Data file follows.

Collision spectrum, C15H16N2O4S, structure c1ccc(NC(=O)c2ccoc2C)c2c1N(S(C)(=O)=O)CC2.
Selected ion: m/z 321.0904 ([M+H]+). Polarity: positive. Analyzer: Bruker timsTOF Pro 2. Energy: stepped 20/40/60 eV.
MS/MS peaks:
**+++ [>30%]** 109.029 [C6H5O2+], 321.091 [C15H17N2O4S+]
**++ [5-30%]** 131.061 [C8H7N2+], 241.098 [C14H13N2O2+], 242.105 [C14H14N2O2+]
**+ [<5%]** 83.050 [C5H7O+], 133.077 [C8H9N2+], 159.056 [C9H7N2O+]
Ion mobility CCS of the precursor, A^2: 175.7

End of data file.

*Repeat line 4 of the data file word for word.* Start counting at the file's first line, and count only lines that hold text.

**+++ [>30%]** 109.029 [C6H5O2+], 321.091 [C15H17N2O4S+]